Clean Yourself First by Rafi Gasner


            The Torah in ויקרא )טז:ו( states ויקרב אהרן את פר החטאת אשר לו וכפרו בעד ביתו.  The Chachamim in Mishna Yoma understand this כפרה to be a source of verbal confession of sins.  How did the Kohen go about doing this?  He would simply say - "Hashem, I have sinned against you, I and my household...".  We find a second reference to atonement in Pasuk יא.  Rashi comments that the second confession is for himself and his fellow Kohanim, all which are included in the phrase "household."

            The following question is obvious:  Why is there a need for a second confession?  Couldn't the Pasuk have worded itself to include the other Kohanim as well?  It could have said  "I have sinned, and my household, and the sons of Aharon too."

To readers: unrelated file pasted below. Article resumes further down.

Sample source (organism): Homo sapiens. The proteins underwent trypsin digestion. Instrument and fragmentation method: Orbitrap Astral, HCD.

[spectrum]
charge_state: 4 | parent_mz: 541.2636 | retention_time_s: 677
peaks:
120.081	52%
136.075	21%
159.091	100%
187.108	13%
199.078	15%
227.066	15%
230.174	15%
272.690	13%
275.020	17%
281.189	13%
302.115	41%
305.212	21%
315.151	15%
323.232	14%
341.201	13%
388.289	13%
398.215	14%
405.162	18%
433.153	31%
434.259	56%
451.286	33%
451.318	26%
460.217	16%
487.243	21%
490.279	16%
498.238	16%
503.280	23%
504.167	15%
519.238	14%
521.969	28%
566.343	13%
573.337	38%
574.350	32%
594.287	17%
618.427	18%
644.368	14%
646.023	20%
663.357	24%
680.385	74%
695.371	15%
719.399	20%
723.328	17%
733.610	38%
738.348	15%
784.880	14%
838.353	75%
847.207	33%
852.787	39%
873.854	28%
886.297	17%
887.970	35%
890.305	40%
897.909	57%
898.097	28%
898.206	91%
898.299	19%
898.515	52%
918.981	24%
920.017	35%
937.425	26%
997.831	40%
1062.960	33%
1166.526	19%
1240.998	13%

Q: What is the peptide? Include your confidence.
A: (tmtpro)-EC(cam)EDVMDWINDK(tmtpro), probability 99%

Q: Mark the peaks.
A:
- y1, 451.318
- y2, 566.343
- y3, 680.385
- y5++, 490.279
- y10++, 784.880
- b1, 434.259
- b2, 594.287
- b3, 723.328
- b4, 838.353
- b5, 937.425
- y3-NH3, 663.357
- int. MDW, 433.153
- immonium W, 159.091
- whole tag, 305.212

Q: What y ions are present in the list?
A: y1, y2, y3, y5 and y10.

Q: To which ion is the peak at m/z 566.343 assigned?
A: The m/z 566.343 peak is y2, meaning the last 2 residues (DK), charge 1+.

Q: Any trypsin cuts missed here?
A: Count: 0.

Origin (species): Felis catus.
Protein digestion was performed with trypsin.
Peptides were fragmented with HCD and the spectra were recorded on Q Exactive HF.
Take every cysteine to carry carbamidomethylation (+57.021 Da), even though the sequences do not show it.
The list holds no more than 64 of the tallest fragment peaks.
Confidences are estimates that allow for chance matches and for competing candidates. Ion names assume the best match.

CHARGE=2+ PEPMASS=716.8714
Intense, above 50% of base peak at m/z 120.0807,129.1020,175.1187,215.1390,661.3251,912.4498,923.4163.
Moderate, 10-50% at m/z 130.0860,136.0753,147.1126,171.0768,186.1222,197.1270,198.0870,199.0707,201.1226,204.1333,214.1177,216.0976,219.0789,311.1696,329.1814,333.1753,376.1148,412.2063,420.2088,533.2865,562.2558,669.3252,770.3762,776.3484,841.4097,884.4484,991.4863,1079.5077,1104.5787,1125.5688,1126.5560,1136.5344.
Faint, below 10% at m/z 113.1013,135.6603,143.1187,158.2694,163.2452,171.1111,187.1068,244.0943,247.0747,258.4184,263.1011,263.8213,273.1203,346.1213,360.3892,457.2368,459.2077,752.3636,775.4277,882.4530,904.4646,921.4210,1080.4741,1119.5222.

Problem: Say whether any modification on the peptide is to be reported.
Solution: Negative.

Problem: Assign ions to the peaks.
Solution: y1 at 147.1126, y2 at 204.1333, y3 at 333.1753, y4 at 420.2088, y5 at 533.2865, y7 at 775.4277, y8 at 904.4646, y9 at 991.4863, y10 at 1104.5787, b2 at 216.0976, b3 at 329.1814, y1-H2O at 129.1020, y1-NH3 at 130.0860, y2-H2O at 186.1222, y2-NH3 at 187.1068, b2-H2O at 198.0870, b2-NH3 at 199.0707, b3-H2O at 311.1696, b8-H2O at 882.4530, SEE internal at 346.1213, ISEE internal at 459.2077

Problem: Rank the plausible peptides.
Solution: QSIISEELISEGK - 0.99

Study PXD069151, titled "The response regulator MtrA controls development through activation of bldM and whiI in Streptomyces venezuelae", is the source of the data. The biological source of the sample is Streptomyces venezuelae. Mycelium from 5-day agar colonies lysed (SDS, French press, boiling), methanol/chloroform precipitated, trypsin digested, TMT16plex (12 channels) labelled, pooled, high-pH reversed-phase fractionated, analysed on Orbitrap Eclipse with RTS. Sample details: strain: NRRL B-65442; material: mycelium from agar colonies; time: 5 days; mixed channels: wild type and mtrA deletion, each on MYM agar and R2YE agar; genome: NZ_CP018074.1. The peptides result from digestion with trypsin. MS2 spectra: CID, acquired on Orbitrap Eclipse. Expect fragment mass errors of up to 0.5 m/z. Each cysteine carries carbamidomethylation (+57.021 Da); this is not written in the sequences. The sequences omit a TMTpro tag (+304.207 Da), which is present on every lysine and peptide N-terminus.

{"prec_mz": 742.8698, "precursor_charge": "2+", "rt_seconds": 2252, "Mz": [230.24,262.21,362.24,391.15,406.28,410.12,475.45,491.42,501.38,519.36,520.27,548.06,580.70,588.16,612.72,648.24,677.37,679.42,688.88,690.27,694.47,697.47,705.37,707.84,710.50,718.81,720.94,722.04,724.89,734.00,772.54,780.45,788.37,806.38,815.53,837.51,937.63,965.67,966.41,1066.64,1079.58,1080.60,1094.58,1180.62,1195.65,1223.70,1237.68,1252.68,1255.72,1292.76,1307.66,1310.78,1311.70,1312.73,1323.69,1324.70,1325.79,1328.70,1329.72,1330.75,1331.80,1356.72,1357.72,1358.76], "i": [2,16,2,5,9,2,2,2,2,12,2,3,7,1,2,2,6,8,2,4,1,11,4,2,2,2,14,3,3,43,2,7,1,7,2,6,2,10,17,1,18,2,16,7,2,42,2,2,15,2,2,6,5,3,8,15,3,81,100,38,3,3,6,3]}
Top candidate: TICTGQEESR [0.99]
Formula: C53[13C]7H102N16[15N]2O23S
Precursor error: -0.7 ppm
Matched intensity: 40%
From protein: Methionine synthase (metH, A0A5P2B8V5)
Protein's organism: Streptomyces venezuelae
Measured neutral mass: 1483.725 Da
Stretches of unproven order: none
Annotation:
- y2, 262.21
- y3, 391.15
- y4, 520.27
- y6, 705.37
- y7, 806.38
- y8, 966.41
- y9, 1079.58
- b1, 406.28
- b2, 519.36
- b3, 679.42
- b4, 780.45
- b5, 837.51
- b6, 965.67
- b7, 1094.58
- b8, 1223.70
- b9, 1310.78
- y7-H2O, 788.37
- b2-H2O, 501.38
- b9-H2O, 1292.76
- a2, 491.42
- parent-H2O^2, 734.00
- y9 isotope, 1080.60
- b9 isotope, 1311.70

ריש לקיש answers the above question based on צפניה.  It says תתקשט וקשוט, which is understood to mean - "first correct yourself and then correct others".  So to fit in to the Kohanim's atonement, it is better that one which is already cleared to come and make atonement for the guilty, rather than the guilty atone for the guilty.

            We can see from this that the focus of Yom Kippur is self purification and not accusing others of sin.  Before we criticize others we must improve ourselves as much as possible.


Succot - Lesson in Humility by Rabbi Herschel Solnica zt"l

Speaking Softly by Aryeh Kaplan